‘Only 5 per cent of Bangalore fort remains today’

Whatever is left of it should be utilised and made accessible to the public, say designers working with urban spaces

July 24, 2015 02:36 pm | Updated November 16, 2021 05:22 pm IST - BENGALURU:

Karnataka  Bengaluru  23/07/2015 .Corrected Fort Wall of the Bangalore Fort

Karnataka Bengaluru 23/07/2015 .Corrected Fort Wall of the Bangalore Fort

In the hustle and bustle, and grime and dust of K.R. Market and its surroundings, lies the relic of the once-grand Bangalore Fort ( kote in Kannada).

The ramparts of the fort stretched beyond Town Hall on one side to the Victoria Hospital on the other, say historians. “It is documented that the remains of the kote is a tiny bit — just one-twentieth of the original fort. It has shrunk phenomenally over the century,” says Meera Iyer, co-convener, INTACH, Bengaluru.

She believes the perimeter of the fort was more than 1.5 km, which encompasses later-day structures such as Victoria Hospital, Kote Venkataramana Swamy temple, Tipu Sultan’s Summer Palace, Makkala Koota park, the armoury on the Bangalore Medical College and Research Institute campus, Fort High School, Fort Church, Minto Ophthalmic Hospital, and KIMS Hospital. “What remains is just the Delhi Gate [north gate] of the fort,” says Ms. Iyer.

The importance of the fort is visible in the plaque proclaiming the victory of the British Army over Tipu Sultan.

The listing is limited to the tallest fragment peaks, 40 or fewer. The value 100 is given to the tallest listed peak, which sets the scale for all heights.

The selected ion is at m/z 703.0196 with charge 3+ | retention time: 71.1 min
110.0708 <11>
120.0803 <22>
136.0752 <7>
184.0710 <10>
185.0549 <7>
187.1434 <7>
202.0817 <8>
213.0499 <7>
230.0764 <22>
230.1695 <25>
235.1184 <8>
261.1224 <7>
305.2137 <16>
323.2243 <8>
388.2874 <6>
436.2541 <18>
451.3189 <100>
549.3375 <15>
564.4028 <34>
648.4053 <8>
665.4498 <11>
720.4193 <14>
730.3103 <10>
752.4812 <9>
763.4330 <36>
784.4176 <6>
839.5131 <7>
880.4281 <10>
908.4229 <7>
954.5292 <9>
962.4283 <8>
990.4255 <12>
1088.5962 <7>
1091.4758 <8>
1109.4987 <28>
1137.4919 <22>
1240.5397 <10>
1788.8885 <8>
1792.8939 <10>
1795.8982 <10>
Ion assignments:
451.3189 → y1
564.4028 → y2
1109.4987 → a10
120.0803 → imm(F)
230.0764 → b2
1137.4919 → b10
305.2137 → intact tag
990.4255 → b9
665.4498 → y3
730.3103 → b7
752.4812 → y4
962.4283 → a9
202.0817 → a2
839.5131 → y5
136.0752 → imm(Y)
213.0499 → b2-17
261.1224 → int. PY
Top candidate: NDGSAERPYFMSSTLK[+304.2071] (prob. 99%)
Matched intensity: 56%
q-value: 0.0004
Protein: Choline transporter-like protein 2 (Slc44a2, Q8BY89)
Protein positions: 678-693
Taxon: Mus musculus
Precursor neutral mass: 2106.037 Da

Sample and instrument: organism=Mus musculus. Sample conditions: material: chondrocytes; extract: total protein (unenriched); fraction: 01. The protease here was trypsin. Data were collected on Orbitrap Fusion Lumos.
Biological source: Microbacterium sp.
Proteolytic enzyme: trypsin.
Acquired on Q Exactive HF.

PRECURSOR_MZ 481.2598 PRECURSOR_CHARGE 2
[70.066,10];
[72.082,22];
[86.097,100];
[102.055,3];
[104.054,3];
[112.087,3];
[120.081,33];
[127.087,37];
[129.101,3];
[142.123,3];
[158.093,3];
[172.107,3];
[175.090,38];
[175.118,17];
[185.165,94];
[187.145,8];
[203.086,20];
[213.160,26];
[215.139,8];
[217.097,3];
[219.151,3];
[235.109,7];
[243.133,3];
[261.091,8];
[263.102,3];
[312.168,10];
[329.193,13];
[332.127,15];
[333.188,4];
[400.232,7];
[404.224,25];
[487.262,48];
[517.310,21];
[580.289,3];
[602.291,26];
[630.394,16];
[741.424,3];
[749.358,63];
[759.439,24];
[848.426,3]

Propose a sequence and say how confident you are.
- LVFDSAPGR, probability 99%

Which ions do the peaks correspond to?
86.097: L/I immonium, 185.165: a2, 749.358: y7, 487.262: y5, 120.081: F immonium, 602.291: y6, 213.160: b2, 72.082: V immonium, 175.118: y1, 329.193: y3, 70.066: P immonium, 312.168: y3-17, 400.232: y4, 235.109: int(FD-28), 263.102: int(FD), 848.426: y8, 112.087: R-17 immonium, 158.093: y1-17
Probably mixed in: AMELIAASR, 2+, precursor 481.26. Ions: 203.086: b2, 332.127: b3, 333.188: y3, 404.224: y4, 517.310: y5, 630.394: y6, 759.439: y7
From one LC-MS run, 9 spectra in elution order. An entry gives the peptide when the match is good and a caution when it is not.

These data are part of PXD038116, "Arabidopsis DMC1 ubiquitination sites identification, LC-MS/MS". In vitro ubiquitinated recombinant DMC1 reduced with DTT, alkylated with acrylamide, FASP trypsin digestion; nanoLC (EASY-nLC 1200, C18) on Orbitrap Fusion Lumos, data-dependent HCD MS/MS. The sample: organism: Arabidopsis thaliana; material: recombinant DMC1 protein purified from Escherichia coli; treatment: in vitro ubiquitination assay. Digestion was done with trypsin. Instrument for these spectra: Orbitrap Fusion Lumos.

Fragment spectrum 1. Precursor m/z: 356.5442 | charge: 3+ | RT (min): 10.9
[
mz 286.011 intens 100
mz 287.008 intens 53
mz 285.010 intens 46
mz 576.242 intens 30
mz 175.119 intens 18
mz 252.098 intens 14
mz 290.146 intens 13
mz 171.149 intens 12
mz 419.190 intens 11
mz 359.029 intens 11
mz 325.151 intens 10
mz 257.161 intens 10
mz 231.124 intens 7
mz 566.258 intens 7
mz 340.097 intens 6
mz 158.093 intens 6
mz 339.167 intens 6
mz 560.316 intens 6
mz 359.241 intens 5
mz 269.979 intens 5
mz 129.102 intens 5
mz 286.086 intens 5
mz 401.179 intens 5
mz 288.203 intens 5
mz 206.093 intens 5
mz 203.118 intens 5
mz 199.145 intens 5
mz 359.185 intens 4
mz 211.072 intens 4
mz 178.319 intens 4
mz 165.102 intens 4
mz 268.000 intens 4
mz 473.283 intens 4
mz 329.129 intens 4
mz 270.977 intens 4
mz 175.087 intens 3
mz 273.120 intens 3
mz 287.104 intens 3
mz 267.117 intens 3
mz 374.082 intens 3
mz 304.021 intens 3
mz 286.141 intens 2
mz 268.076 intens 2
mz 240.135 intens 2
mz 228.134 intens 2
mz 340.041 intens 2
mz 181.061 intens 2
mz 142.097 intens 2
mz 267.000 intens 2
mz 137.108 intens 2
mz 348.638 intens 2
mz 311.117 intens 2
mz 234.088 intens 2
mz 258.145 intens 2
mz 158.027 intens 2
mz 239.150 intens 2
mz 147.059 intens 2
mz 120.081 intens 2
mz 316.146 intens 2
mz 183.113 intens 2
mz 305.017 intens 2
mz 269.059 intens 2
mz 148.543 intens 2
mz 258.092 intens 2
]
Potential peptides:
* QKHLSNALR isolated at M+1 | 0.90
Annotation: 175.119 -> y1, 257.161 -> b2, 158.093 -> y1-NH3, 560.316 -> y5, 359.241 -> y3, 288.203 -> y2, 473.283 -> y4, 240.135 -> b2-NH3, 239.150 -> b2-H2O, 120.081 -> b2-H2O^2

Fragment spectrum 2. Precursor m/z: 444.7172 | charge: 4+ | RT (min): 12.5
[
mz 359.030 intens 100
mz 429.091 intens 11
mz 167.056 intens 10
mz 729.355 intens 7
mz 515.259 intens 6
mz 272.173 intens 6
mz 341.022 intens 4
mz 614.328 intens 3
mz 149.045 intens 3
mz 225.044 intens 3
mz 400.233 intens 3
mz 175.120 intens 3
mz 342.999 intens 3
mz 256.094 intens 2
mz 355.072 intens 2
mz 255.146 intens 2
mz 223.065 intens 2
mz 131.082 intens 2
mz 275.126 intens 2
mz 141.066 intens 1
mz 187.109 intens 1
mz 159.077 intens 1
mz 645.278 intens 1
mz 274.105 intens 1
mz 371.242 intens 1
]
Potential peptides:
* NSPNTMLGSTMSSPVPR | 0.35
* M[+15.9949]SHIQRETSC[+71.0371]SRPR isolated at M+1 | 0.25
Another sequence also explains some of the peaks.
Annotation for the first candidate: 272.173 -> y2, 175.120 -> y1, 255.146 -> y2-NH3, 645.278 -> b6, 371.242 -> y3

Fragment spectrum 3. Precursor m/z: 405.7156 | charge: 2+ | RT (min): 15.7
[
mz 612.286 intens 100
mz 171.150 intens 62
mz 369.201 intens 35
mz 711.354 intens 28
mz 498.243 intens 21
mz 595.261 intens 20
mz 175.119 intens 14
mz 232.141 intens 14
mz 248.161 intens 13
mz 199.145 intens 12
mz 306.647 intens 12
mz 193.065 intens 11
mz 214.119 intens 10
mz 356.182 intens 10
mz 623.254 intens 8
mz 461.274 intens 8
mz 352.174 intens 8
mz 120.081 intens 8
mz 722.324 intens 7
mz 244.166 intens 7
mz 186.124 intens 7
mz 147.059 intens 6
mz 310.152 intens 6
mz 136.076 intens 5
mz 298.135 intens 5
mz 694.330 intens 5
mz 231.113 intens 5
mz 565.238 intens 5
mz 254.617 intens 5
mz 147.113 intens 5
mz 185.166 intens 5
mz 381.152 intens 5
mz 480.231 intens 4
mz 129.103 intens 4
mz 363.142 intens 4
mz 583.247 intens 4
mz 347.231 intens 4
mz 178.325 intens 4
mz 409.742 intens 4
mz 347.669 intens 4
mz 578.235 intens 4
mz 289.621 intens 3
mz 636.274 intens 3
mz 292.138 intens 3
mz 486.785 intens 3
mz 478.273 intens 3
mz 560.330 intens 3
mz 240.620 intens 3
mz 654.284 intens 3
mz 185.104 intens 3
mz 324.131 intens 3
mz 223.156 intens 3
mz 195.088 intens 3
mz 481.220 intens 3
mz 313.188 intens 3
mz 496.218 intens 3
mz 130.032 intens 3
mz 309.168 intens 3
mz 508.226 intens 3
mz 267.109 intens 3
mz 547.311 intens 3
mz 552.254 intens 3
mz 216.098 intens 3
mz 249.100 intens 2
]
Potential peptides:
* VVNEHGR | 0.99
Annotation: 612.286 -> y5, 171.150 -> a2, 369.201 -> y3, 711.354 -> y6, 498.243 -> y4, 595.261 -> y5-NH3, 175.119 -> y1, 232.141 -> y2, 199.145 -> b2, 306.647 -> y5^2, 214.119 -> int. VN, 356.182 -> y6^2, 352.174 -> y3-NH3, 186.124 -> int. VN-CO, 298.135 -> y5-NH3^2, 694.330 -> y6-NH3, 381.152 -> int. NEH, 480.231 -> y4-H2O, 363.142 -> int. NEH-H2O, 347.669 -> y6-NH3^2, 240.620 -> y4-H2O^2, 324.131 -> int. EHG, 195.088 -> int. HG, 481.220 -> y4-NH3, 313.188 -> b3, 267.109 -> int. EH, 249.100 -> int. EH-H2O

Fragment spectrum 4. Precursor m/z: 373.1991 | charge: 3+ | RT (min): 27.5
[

‘Heritage party: paint the kote red’, an improvised street festival, is an attempt to reclaim memories of this lost fort, says urban designer and architect Naresh Narasimhan, who initiated the project. “Unfortunately, what remains is the north gate of the fort, which is a measly 5 per cent of the original fort. Even Tipu Sultan’s Summer Palace is now just 25 per cent of what it originally was. Don’t we have to preserve this as a part of the collective cultural memory?” says Mr. Narasimhan.

Whatever is left of it should now be utilised and made accessible to the public, say designers working with urban spaces. “Instead of viewing it as a monument and making it unreachable to the common people, the fort should definitely be utilised as a performance area where community participation takes place,” says Ms. Iyer.

INTACH’s World Heritage Day celebrations this year saw the fort revived for performances after a long time.

It was built in 1537 as a mud fort by the ‘founder’ of the city, Kempe Gowda

It was Haider Ali who turned it into a stone fort in the 1760s

Tipu Sultan too is said to have renovated the fort extensively after a part of it was bombarded by the British

Soon the Namma Metro station in the fort area will open and people will see the fort becoming more accessible. This is the time when the history of the fort and its importance should gain awareness.

Naresh Narasimhan, architect and urban designer


The grandeur of 18th century military architecture is evident with its zig-zag entrances, huge spikes on the door and eye-catching motifs on the wall … The fort carries with it the history of rulers such as Chikkadevaraja Wadiyar (1600s), Hyder Ali and Tipu Sultan.

Sathya Prakash Varanashi, architect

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